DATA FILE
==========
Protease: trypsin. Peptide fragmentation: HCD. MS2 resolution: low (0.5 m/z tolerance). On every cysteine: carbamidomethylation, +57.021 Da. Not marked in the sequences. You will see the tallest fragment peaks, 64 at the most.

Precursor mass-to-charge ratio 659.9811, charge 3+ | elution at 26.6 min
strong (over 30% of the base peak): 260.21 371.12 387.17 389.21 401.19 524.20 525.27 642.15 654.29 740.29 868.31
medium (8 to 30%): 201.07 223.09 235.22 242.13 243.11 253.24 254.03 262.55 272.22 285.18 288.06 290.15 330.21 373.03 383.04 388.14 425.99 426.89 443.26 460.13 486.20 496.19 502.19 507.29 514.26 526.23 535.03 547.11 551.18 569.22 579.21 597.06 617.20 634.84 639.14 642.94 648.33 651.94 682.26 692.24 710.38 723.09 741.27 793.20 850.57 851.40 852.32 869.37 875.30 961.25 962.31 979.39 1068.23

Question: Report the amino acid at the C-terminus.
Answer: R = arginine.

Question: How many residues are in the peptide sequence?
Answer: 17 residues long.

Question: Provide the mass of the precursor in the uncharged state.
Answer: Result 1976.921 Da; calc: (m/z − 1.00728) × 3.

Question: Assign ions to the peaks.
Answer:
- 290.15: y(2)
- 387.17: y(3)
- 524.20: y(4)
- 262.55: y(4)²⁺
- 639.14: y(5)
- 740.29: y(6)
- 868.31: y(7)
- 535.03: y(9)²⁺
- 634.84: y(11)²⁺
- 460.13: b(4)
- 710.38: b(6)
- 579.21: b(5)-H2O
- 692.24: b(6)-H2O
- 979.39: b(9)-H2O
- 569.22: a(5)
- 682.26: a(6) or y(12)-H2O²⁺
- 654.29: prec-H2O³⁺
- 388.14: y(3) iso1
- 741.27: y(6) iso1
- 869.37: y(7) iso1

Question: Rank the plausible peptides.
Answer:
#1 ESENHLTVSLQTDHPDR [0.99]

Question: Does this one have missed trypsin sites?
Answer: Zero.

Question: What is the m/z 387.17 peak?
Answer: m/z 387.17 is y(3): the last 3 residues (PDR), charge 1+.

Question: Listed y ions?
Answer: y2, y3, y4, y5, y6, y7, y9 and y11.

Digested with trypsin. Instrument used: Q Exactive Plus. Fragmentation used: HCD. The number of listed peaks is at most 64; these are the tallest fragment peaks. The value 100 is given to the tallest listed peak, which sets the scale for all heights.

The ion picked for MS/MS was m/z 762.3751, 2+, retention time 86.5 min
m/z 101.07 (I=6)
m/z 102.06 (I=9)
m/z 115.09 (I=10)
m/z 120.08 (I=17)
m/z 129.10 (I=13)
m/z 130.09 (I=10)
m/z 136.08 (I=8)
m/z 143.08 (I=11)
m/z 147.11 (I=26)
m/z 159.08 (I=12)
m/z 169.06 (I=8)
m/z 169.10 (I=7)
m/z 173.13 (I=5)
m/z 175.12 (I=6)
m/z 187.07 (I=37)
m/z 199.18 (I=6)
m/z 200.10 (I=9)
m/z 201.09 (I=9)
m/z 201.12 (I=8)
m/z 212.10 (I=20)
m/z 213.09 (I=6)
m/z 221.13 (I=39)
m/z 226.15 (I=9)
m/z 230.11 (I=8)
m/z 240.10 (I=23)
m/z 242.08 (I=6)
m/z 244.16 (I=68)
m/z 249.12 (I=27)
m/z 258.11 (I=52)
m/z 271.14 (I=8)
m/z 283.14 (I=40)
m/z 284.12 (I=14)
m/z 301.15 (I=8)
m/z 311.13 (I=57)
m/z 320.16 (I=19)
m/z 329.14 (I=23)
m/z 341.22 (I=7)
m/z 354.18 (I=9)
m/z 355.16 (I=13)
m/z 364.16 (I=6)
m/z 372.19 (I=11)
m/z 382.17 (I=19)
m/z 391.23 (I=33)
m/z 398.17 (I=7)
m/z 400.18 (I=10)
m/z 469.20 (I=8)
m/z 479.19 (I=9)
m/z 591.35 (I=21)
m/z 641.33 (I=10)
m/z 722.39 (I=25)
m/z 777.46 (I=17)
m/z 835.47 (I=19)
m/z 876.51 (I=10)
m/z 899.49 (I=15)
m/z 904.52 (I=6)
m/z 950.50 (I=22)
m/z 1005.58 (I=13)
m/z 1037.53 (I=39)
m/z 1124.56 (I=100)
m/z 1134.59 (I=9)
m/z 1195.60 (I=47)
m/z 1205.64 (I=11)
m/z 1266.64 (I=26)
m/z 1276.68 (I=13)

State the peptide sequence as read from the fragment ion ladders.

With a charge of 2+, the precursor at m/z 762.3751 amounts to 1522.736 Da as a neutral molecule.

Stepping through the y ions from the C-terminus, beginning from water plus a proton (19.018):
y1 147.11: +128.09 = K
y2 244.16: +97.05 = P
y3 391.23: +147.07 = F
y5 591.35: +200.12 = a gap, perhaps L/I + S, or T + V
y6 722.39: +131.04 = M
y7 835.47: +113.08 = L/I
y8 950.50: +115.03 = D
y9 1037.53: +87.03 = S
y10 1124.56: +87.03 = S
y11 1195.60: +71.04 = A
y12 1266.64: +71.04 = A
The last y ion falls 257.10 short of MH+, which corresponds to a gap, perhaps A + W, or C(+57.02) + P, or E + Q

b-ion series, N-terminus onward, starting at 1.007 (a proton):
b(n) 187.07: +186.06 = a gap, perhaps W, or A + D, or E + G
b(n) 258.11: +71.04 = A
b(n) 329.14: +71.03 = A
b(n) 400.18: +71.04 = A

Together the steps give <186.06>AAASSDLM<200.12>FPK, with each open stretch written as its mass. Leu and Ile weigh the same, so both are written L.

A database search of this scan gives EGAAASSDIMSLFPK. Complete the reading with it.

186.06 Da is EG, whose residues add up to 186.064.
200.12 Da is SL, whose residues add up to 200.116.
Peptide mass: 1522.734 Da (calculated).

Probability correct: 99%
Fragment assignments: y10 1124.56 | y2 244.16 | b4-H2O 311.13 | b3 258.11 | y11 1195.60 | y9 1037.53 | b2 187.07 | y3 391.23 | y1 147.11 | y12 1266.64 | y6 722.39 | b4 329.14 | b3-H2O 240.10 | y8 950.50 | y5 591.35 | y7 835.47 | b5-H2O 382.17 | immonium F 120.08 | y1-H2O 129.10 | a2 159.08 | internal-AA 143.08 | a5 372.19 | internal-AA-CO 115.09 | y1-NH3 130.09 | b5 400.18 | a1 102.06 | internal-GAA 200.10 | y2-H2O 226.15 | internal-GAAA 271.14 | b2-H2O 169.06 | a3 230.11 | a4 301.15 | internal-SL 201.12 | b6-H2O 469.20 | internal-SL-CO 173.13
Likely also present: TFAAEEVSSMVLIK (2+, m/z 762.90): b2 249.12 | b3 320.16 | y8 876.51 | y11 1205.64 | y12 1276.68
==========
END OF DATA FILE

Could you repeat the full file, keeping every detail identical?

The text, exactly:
Protease: trypsin. Peptide fragmentation: HCD. MS2 resolution: low (0.5 m/z tolerance). On every cysteine: carbamidomethylation, +57.021 Da. Not marked in the sequences. You will see the tallest fragment peaks, 64 at the most.

Precursor mass-to-charge ratio 659.9811, charge 3+ | elution at 26.6 min
strong (over 30% of the base peak): 260.21 371.12 387.17 389.21 401.19 524.20 525.27 642.15 654.29 740.29 868.31
medium (8 to 30%): 201.07 223.09 235.22 242.13 243.11 253.24 254.03 262.55 272.22 285.18 288.06 290.15 330.21 373.03 383.04 388.14 425.99 426.89 443.26 460.13 486.20 496.19 502.19 507.29 514.26 526.23 535.03 547.11 551.18 569.22 579.21 597.06 617.20 634.84 639.14 642.94 648.33 651.94 682.26 692.24 710.38 723.09 741.27 793.20 850.57 851.40 852.32 869.37 875.30 961.25 962.31 979.39 1068.23

Question: Report the amino acid at the C-terminus.
Answer: R = arginine.

Question: How many residues are in the peptide sequence?
Answer: 17 residues long.

Question: Provide the mass of the precursor in the uncharged state.
Answer: Result 1976.921 Da; calc: (m/z − 1.00728) × 3.

Question: Assign ions to the peaks.
Answer:
- 290.15: y(2)
- 387.17: y(3)
- 524.20: y(4)
- 262.55: y(4)²⁺
- 639.14: y(5)
- 740.29: y(6)
- 868.31: y(7)
- 535.03: y(9)²⁺
- 634.84: y(11)²⁺
- 460.13: b(4)
- 710.38: b(6)
- 579.21: b(5)-H2O
- 692.24: b(6)-H2O
- 979.39: b(9)-H2O
- 569.22: a(5)
- 682.26: a(6) or y(12)-H2O²⁺
- 654.29: prec-H2O³⁺
- 388.14: y(3) iso1
- 741.27: y(6) iso1
- 869.37: y(7) iso1

Question: Rank the plausible peptides.
Answer:
#1 ESENHLTVSLQTDHPDR [0.99]

Question: Does this one have missed trypsin sites?
Answer: Zero.

Question: What is the m/z 387.17 peak?
Answer: m/z 387.17 is y(3): the last 3 residues (PDR), charge 1+.

Question: Listed y ions?
Answer: y2, y3, y4, y5, y6, y7, y9 and y11.

Digested with trypsin. Instrument used: Q Exactive Plus. Fragmentation used: HCD. The number of listed peaks is at most 64; these are the tallest fragment peaks. The value 100 is given to the tallest listed peak, which sets the scale for all heights.

The ion picked for MS/MS was m/z 762.3751, 2+, retention time 86.5 min
m/z 101.07 (I=6)
m/z 102.06 (I=9)
m/z 115.09 (I=10)
m/z 120.08 (I=17)
m/z 129.10 (I=13)
m/z 130.09 (I=10)
m/z 136.08 (I=8)
m/z 143.08 (I=11)
m/z 147.11 (I=26)
m/z 159.08 (I=12)
m/z 169.06 (I=8)
m/z 169.10 (I=7)
m/z 173.13 (I=5)
m/z 175.12 (I=6)
m/z 187.07 (I=37)
m/z 199.18 (I=6)
m/z 200.10 (I=9)
m/z 201.09 (I=9)
m/z 201.12 (I=8)
m/z 212.10 (I=20)
m/z 213.09 (I=6)
m/z 221.13 (I=39)
m/z 226.15 (I=9)
m/z 230.11 (I=8)
m/z 240.10 (I=23)
m/z 242.08 (I=6)
m/z 244.16 (I=68)
m/z 249.12 (I=27)
m/z 258.11 (I=52)
m/z 271.14 (I=8)
m/z 283.14 (I=40)
m/z 284.12 (I=14)
m/z 301.15 (I=8)
m/z 311.13 (I=57)
m/z 320.16 (I=19)
m/z 329.14 (I=23)
m/z 341.22 (I=7)
m/z 354.18 (I=9)
m/z 355.16 (I=13)
m/z 364.16 (I=6)
m/z 372.19 (I=11)
m/z 382.17 (I=19)
m/z 391.23 (I=33)
m/z 398.17 (I=7)
m/z 400.18 (I=10)
m/z 469.20 (I=8)
m/z 479.19 (I=9)
m/z 591.35 (I=21)
m/z 641.33 (I=10)
m/z 722.39 (I=25)
m/z 777.46 (I=17)
m/z 835.47 (I=19)
m/z 876.51 (I=10)
m/z 899.49 (I=15)
m/z 904.52 (I=6)
m/z 950.50 (I=22)
m/z 1005.58 (I=13)
m/z 1037.53 (I=39)
m/z 1124.56 (I=100)
m/z 1134.59 (I=9)
m/z 1195.60 (I=47)
m/z 1205.64 (I=11)
m/z 1266.64 (I=26)
m/z 1276.68 (I=13)

State the peptide sequence as read from the fragment ion ladders.

With a charge of 2+, the precursor at m/z 762.3751 amounts to 1522.736 Da as a neutral molecule.

Stepping through the y ions from the C-terminus, beginning from water plus a proton (19.018):
y1 147.11: +128.09 = K
y2 244.16: +97.05 = P
y3 391.23: +147.07 = F
y5 591.35: +200.12 = a gap, perhaps L/I + S, or T + V
y6 722.39: +131.04 = M
y7 835.47: +113.08 = L/I
y8 950.50: +115.03 = D
y9 1037.53: +87.03 = S
y10 1124.56: +87.03 = S
y11 1195.60: +71.04 = A
y12 1266.64: +71.04 = A
The last y ion falls 257.10 short of MH+, which corresponds to a gap, perhaps A + W, or C(+57.02) + P, or E + Q

b-ion series, N-terminus onward, starting at 1.007 (a proton):
b(n) 187.07: +186.06 = a gap, perhaps W, or A + D, or E + G
b(n) 258.11: +71.04 = A
b(n) 329.14: +71.03 = A
b(n) 400.18: +71.04 = A

Together the steps give <186.06>AAASSDLM<200.12>FPK, with each open stretch written as its mass. Leu and Ile weigh the same, so both are written L.

A database search of this scan gives EGAAASSDIMSLFPK. Complete the reading with it.

186.06 Da is EG, whose residues add up to 186.064.
200.12 Da is SL, whose residues add up to 200.116.
Peptide mass: 1522.734 Da (calculated).

Probability correct: 99%
Fragment assignments: y10 1124.56 | y2 244.16 | b4-H2O 311.13 | b3 258.11 | y11 1195.60 | y9 1037.53 | b2 187.07 | y3 391.23 | y1 147.11 | y12 1266.64 | y6 722.39 | b4 329.14 | b3-H2O 240.10 | y8 950.50 | y5 591.35 | y7 835.47 | b5-H2O 382.17 | immonium F 120.08 | y1-H2O 129.10 | a2 159.08 | internal-AA 143.08 | a5 372.19 | internal-AA-CO 115.09 | y1-NH3 130.09 | b5 400.18 | a1 102.06 | internal-GAA 200.10 | y2-H2O 226.15 | internal-GAAA 271.14 | b2-H2O 169.06 | a3 230.11 | a4 301.15 | internal-SL 201.12 | b6-H2O 469.20 | internal-SL-CO 173.13
Likely also present: TFAAEEVSSMVLIK (2+, m/z 762.90): b2 249.12 | b3 320.16 | y8 876.51 | y11 1205.64 | y12 1276.68